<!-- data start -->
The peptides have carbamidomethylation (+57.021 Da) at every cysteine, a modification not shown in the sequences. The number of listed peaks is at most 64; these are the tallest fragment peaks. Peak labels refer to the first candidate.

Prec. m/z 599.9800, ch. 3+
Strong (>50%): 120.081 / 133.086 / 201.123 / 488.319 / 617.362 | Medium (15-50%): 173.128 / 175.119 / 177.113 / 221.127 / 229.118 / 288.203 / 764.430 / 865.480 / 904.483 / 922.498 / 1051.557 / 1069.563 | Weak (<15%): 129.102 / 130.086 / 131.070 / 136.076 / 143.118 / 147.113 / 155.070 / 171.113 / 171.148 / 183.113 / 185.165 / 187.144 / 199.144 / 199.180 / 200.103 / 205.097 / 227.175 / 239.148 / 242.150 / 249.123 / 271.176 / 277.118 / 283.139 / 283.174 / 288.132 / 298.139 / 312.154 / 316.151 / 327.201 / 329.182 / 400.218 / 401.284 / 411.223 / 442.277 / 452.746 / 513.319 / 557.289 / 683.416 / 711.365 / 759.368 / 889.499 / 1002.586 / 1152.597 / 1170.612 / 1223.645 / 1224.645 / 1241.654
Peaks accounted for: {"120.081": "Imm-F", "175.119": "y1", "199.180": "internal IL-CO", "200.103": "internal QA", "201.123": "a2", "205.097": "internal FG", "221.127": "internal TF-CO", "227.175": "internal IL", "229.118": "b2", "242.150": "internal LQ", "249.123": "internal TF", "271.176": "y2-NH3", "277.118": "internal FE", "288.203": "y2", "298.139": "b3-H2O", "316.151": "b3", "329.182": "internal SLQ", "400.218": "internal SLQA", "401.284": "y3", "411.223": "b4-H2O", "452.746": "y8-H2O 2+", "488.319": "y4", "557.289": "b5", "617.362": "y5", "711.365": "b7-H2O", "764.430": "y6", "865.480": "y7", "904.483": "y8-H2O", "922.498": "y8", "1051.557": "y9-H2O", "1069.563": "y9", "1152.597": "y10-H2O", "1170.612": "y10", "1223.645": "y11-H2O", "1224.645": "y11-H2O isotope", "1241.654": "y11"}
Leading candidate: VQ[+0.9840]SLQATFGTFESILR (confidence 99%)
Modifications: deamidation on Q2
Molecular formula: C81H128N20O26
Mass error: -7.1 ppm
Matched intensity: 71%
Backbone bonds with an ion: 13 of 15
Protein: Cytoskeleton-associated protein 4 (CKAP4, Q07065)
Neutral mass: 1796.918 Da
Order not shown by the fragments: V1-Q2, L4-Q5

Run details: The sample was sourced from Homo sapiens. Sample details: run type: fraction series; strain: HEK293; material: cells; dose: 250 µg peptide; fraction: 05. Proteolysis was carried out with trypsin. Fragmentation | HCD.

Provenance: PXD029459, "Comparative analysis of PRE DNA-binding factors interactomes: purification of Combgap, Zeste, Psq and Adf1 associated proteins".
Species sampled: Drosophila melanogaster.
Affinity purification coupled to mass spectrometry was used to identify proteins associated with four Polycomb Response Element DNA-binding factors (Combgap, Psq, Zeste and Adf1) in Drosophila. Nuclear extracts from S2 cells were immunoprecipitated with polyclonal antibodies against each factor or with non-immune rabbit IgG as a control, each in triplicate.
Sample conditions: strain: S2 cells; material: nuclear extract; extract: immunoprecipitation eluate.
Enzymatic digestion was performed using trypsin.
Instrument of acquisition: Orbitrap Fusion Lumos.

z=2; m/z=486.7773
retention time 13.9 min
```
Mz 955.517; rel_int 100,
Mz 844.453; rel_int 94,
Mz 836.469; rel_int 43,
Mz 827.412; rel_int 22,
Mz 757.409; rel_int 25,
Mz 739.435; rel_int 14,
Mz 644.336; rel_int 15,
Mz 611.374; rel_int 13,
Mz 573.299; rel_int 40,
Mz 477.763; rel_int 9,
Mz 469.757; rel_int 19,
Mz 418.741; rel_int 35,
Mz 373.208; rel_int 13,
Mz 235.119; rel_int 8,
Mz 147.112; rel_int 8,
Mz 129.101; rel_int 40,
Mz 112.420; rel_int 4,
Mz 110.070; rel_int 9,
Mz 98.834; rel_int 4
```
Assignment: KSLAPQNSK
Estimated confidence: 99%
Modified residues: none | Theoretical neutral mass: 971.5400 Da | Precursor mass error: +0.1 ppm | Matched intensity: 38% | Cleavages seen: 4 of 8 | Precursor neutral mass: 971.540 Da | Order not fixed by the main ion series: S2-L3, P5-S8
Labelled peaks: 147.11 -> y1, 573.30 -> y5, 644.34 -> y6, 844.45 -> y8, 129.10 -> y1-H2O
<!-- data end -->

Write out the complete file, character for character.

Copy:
The peptides have carbamidomethylation (+57.021 Da) at every cysteine, a modification not shown in the sequences. The number of listed peaks is at most 64; these are the tallest fragment peaks. Peak labels refer to the first candidate.

Prec. m/z 599.9800, ch. 3+
Strong (>50%): 120.081 / 133.086 / 201.123 / 488.319 / 617.362 | Medium (15-50%): 173.128 / 175.119 / 177.113 / 221.127 / 229.118 / 288.203 / 764.430 / 865.480 / 904.483 / 922.498 / 1051.557 / 1069.563 | Weak (<15%): 129.102 / 130.086 / 131.070 / 136.076 / 143.118 / 147.113 / 155.070 / 171.113 / 171.148 / 183.113 / 185.165 / 187.144 / 199.144 / 199.180 / 200.103 / 205.097 / 227.175 / 239.148 / 242.150 / 249.123 / 271.176 / 277.118 / 283.139 / 283.174 / 288.132 / 298.139 / 312.154 / 316.151 / 327.201 / 329.182 / 400.218 / 401.284 / 411.223 / 442.277 / 452.746 / 513.319 / 557.289 / 683.416 / 711.365 / 759.368 / 889.499 / 1002.586 / 1152.597 / 1170.612 / 1223.645 / 1224.645 / 1241.654
Peaks accounted for: {"120.081": "Imm-F", "175.119": "y1", "199.180": "internal IL-CO", "200.103": "internal QA", "201.123": "a2", "205.097": "internal FG", "221.127": "internal TF-CO", "227.175": "internal IL", "229.118": "b2", "242.150": "internal LQ", "249.123": "internal TF", "271.176": "y2-NH3", "277.118": "internal FE", "288.203": "y2", "298.139": "b3-H2O", "316.151": "b3", "329.182": "internal SLQ", "400.218": "internal SLQA", "401.284": "y3", "411.223": "b4-H2O", "452.746": "y8-H2O 2+", "488.319": "y4", "557.289": "b5", "617.362": "y5", "711.365": "b7-H2O", "764.430": "y6", "865.480": "y7", "904.483": "y8-H2O", "922.498": "y8", "1051.557": "y9-H2O", "1069.563": "y9", "1152.597": "y10-H2O", "1170.612": "y10", "1223.645": "y11-H2O", "1224.645": "y11-H2O isotope", "1241.654": "y11"}
Leading candidate: VQ[+0.9840]SLQATFGTFESILR (confidence 99%)
Modifications: deamidation on Q2
Molecular formula: C81H128N20O26
Mass error: -7.1 ppm
Matched intensity: 71%
Backbone bonds with an ion: 13 of 15
Protein: Cytoskeleton-associated protein 4 (CKAP4, Q07065)
Neutral mass: 1796.918 Da
Order not shown by the fragments: V1-Q2, L4-Q5

Run details: The sample was sourced from Homo sapiens. Sample details: run type: fraction series; strain: HEK293; material: cells; dose: 250 µg peptide; fraction: 05. Proteolysis was carried out with trypsin. Fragmentation | HCD.

Provenance: PXD029459, "Comparative analysis of PRE DNA-binding factors interactomes: purification of Combgap, Zeste, Psq and Adf1 associated proteins".
Species sampled: Drosophila melanogaster.
Affinity purification coupled to mass spectrometry was used to identify proteins associated with four Polycomb Response Element DNA-binding factors (Combgap, Psq, Zeste and Adf1) in Drosophila. Nuclear extracts from S2 cells were immunoprecipitated with polyclonal antibodies against each factor or with non-immune rabbit IgG as a control, each in triplicate.
Sample conditions: strain: S2 cells; material: nuclear extract; extract: immunoprecipitation eluate.
Enzymatic digestion was performed using trypsin.
Instrument of acquisition: Orbitrap Fusion Lumos.

z=2; m/z=486.7773
retention time 13.9 min
```
Mz 955.517; rel_int 100,
Mz 844.453; rel_int 94,
Mz 836.469; rel_int 43,
Mz 827.412; rel_int 22,
Mz 757.409; rel_int 25,
Mz 739.435; rel_int 14,
Mz 644.336; rel_int 15,
Mz 611.374; rel_int 13,
Mz 573.299; rel_int 40,
Mz 477.763; rel_int 9,
Mz 469.757; rel_int 19,
Mz 418.741; rel_int 35,
Mz 373.208; rel_int 13,
Mz 235.119; rel_int 8,
Mz 147.112; rel_int 8,
Mz 129.101; rel_int 40,
Mz 112.420; rel_int 4,
Mz 110.070; rel_int 9,
Mz 98.834; rel_int 4
```
Assignment: KSLAPQNSK
Estimated confidence: 99%
Modified residues: none | Theoretical neutral mass: 971.5400 Da | Precursor mass error: +0.1 ppm | Matched intensity: 38% | Cleavages seen: 4 of 8 | Precursor neutral mass: 971.540 Da | Order not fixed by the main ion series: S2-L3, P5-S8
Labelled peaks: 147.11 -> y1, 573.30 -> y5, 644.34 -> y6, 844.45 -> y8, 129.10 -> y1-H2O